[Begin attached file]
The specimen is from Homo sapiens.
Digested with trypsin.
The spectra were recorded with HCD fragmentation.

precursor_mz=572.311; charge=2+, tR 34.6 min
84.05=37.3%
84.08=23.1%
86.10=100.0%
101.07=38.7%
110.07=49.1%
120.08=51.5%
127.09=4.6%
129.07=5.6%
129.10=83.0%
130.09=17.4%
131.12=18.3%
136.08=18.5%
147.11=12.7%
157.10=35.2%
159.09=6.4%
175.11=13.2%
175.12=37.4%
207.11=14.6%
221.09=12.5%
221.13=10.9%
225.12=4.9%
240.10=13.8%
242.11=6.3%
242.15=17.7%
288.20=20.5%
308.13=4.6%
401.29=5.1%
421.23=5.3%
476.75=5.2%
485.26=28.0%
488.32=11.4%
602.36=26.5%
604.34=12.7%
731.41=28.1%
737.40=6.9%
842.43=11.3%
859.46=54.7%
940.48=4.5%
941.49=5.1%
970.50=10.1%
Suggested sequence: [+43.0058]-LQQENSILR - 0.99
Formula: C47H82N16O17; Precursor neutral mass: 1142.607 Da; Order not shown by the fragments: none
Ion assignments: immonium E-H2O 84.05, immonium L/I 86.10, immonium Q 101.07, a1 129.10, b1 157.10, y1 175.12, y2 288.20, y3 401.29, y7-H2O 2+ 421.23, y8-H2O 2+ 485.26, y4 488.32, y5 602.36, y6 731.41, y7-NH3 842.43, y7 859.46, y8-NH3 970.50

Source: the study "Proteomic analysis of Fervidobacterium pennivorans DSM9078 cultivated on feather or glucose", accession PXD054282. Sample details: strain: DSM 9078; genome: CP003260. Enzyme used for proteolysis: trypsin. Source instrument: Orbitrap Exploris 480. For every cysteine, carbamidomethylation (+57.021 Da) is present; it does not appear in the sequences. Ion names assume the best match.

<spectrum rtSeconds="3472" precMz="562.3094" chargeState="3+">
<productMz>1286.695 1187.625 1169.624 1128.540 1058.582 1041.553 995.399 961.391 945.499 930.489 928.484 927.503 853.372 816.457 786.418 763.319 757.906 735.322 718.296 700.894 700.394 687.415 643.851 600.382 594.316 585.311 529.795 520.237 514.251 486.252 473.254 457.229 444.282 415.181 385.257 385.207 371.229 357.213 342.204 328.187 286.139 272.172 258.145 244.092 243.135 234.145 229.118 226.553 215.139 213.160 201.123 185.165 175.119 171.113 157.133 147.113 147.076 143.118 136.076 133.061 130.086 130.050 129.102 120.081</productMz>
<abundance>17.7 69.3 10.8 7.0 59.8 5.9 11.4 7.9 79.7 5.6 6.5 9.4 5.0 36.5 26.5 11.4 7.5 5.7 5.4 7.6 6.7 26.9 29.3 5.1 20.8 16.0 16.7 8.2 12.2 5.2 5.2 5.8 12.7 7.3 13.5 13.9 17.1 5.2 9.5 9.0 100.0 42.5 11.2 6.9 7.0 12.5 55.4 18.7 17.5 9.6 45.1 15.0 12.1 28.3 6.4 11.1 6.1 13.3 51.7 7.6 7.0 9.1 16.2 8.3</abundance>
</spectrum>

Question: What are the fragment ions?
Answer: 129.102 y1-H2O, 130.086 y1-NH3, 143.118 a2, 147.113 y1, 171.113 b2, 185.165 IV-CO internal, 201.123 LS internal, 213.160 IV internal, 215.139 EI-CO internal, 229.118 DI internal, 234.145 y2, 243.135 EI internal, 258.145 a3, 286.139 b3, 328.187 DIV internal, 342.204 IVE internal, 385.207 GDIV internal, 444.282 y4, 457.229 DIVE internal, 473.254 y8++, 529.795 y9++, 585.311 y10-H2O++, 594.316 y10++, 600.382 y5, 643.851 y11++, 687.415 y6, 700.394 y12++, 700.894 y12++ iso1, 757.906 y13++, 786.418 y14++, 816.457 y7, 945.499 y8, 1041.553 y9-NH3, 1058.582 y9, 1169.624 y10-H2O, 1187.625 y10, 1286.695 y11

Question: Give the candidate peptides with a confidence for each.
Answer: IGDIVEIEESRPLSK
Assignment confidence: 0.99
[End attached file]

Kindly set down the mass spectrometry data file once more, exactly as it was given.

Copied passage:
The specimen is from Homo sapiens.
Digested with trypsin.
The spectra were recorded with HCD fragmentation.

precursor_mz=572.311; charge=2+, tR 34.6 min
84.05=37.3%
84.08=23.1%
86.10=100.0%
101.07=38.7%
110.07=49.1%
120.08=51.5%
127.09=4.6%
129.07=5.6%
129.10=83.0%
130.09=17.4%
131.12=18.3%
136.08=18.5%
147.11=12.7%
157.10=35.2%
159.09=6.4%
175.11=13.2%
175.12=37.4%
207.11=14.6%
221.09=12.5%
221.13=10.9%
225.12=4.9%
240.10=13.8%
242.11=6.3%
242.15=17.7%
288.20=20.5%
308.13=4.6%
401.29=5.1%
421.23=5.3%
476.75=5.2%
485.26=28.0%
488.32=11.4%
602.36=26.5%
604.34=12.7%
731.41=28.1%
737.40=6.9%
842.43=11.3%
859.46=54.7%
940.48=4.5%
941.49=5.1%
970.50=10.1%
Suggested sequence: [+43.0058]-LQQENSILR - 0.99
Formula: C47H82N16O17; Precursor neutral mass: 1142.607 Da; Order not shown by the fragments: none
Ion assignments: immonium E-H2O 84.05, immonium L/I 86.10, immonium Q 101.07, a1 129.10, b1 157.10, y1 175.12, y2 288.20, y3 401.29, y7-H2O 2+ 421.23, y8-H2O 2+ 485.26, y4 488.32, y5 602.36, y6 731.41, y7-NH3 842.43, y7 859.46, y8-NH3 970.50

Source: the study "Proteomic analysis of Fervidobacterium pennivorans DSM9078 cultivated on feather or glucose", accession PXD054282. Sample details: strain: DSM 9078; genome: CP003260. Enzyme used for proteolysis: trypsin. Source instrument: Orbitrap Exploris 480. For every cysteine, carbamidomethylation (+57.021 Da) is present; it does not appear in the sequences. Ion names assume the best match.

<spectrum rtSeconds="3472" precMz="562.3094" chargeState="3+">
<productMz>1286.695 1187.625 1169.624 1128.540 1058.582 1041.553 995.399 961.391 945.499 930.489 928.484 927.503 853.372 816.457 786.418 763.319 757.906 735.322 718.296 700.894 700.394 687.415 643.851 600.382 594.316 585.311 529.795 520.237 514.251 486.252 473.254 457.229 444.282 415.181 385.257 385.207 371.229 357.213 342.204 328.187 286.139 272.172 258.145 244.092 243.135 234.145 229.118 226.553 215.139 213.160 201.123 185.165 175.119 171.113 157.133 147.113 147.076 143.118 136.076 133.061 130.086 130.050 129.102 120.081</productMz>
<abundance>17.7 69.3 10.8 7.0 59.8 5.9 11.4 7.9 79.7 5.6 6.5 9.4 5.0 36.5 26.5 11.4 7.5 5.7 5.4 7.6 6.7 26.9 29.3 5.1 20.8 16.0 16.7 8.2 12.2 5.2 5.2 5.8 12.7 7.3 13.5 13.9 17.1 5.2 9.5 9.0 100.0 42.5 11.2 6.9 7.0 12.5 55.4 18.7 17.5 9.6 45.1 15.0 12.1 28.3 6.4 11.1 6.1 13.3 51.7 7.6 7.0 9.1 16.2 8.3</abundance>
</spectrum>

Question: What are the fragment ions?
Answer: 129.102 y1-H2O, 130.086 y1-NH3, 143.118 a2, 147.113 y1, 171.113 b2, 185.165 IV-CO internal, 201.123 LS internal, 213.160 IV internal, 215.139 EI-CO internal, 229.118 DI internal, 234.145 y2, 243.135 EI internal, 258.145 a3, 286.139 b3, 328.187 DIV internal, 342.204 IVE internal, 385.207 GDIV internal, 444.282 y4, 457.229 DIVE internal, 473.254 y8++, 529.795 y9++, 585.311 y10-H2O++, 594.316 y10++, 600.382 y5, 643.851 y11++, 687.415 y6, 700.394 y12++, 700.894 y12++ iso1, 757.906 y13++, 786.418 y14++, 816.457 y7, 945.499 y8, 1041.553 y9-NH3, 1058.582 y9, 1169.624 y10-H2O, 1187.625 y10, 1286.695 y11

Question: Give the candidate peptides with a confidence for each.
Answer: IGDIVEIEESRPLSK
Assignment confidence: 0.99